Michael French Smith Writes about PNG on Longitude and HuffPost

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UHP AUTHOR INFO


For travelers searching for books and maps about their destination, Longitude has been the go-to resource since 1999. In the July issue of its newsletter highlighting travel to Indonesia, Michael French Smith’s A Faraway, Familiar Place is the featured book for Papua New Guinea and includes an excerpt from his post that appeared earlier on the Longitude blog.

A Faraway, Familiar Place: An Anthropologist Returns to Papua New Guinea is available at a newly reduced price of $35 from UH Press or the Longitude bookstore (where although the price still shows at the original $52, the new price is in effect).

See also Smith’s article on Huffington Post about the political climate and preferential voting system of PNG.

Hawaii’s Japanese Americans past and present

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NEW RELEASE


From Race to Ethnicity: Interpreting Japanese American Experiences in Hawaii
written by Jonathan Y. Okamura

2014 | 248 pages
Cloth | ISBN 978-0-8248-3950-5 | $42.00
Race and Ethnicity in Hawaii


From Race to Ethnicity resonates with scholars currently debating the relative analytical significance of race and ethnicity. Its novel analysis convincingly elucidates the differential functioning of race and ethnicity over time insofar as race worked against Japanese Americans and other non-Haoles (Whites) by restricting them from full and equal participation in society, but by the 1970s ethnicity would work fully in their favor as they gained greater political and economic power.

A Wiradjuri’s Tour: Anita Heiss Meets Alice Walker at Sydney Festival; Heads to London, Vienna, and Utrecht Literary Events

Alice Walker and AnitaHeiss
Still aglow from meeting acclaimed novelist/poet Alice Walker at the Sydney Writers Festival, Aboriginal author Anita Heiss headed to London to appear at the inaugural Australian & New Zealand Festival of Literature & Arts and promote her latest “choc-lit” novel, Tiddas (Simon & Schuster Australia). After a talk at Oxford, she flew to Vienna, where she was hosted by the Australian Embassy as the featured speaker in their seminar on the Europe-Australian connection and also gave a presentation similar to her TEDx Brisbane talk at Café Prückel. Thanks to the Austrian-Australian Society and our European distributor, Eurospan, copies of the UH Press edition of Am I Black Enough for You? were available for signing.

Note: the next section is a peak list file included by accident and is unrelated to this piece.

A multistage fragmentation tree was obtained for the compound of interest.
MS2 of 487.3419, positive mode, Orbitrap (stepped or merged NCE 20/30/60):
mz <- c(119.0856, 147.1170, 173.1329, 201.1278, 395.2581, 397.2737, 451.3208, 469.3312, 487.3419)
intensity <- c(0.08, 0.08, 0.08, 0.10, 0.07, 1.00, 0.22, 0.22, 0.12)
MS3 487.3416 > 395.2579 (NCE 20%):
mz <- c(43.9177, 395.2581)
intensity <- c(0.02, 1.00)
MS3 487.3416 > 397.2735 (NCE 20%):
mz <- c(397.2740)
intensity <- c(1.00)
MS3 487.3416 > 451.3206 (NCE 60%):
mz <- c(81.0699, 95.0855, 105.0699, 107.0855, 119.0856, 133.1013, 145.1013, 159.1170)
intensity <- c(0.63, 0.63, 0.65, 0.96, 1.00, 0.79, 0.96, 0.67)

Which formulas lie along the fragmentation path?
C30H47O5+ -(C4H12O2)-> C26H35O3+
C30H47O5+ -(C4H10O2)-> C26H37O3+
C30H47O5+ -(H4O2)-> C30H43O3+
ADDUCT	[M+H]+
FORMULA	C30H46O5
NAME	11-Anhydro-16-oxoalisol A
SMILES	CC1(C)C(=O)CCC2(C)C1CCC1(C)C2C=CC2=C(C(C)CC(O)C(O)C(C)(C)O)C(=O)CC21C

Next week, on June 11, Anita will be in Utrecht, Netherlands, to give an evening lecture on indigenous literature at the AAMU, Museum of Contemporary Aboriginal Art. Whew! With a schedule like hers, she is already looking forward to a week’s holiday in Hawai‘i this September—we at UH Press are very much looking forward to her visit and meeting her in person, as well!

Am I Black Enough for You? |2014 | 352 pages 
ISBN: 978-0-8248-4027-3 | Paper | $24.99

Uniting the Pacific Rim as the Spanish Lake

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NEW RELEASE

Navigating the Spanish Lake: The Pacific in the Iberian World, 1521-1898, written by Rainer F. Buschmann, Edward R. Slack Jr., and James B. Tueller

2014 | 216 pages | 2 illustrations, 3 tables
ISBN: 978-0-8248-3824-9 | $47.00 | Cloth
Perspectives on the Global Past Series 

 

“The originality of this book lies in the way it recenters both history and geography from Europe to the Americas, from the Atlantic to the Pacific. The authors encourage us to see the early modern world as multilayered and multidirectional. We learn that European interlopers to the Pacific shared pride of place not only with Pacific Islanders, but with Chinese, Burmese, Malays, and other Asians.” –From the Foreword by John R. Gillis, Professor of History Emeritus, Rutgers University

This volume opens with a macrohistorical perspective of the conceptual and literal Spanish Lake. The chapters that follow explore both the Iberian vision of the Pacific and indigenous counternarratives; chart the history of a Chinese mestizo regiment that emerged after Britain’s occupation of Manila in 1762-1764; and examine how Chamorros responded to waves of newcomers making their way to Guam from Europe, the Americas, and Asia. An epilogue analyzes the decline of Spanish influence against a backdrop of European and American imperial ambitions and reflects on the legacies of archipelagic Hispanization into the twenty-first century.